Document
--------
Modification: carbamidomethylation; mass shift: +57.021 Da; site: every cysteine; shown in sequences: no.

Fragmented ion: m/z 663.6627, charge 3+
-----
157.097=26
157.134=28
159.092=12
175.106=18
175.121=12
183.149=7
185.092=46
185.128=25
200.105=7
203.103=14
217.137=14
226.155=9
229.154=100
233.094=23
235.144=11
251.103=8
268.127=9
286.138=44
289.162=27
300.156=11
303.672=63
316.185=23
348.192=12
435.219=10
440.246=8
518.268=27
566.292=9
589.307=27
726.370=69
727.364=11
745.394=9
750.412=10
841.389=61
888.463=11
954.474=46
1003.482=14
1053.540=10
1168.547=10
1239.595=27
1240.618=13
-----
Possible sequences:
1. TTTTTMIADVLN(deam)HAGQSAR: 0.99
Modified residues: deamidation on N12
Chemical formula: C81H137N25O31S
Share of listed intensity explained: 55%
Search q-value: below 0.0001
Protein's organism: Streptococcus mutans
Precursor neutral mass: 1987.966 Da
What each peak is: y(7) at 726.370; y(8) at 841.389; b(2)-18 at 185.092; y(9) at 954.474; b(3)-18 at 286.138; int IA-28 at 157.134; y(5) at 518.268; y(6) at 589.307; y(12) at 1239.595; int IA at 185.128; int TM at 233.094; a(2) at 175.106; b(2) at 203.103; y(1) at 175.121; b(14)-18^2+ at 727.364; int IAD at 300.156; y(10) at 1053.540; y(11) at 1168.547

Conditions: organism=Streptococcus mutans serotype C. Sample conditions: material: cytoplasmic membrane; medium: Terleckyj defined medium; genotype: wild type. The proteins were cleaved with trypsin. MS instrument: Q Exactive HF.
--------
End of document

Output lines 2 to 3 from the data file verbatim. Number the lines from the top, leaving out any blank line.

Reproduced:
Fragmented ion: m/z 663.6627, charge 3+
-----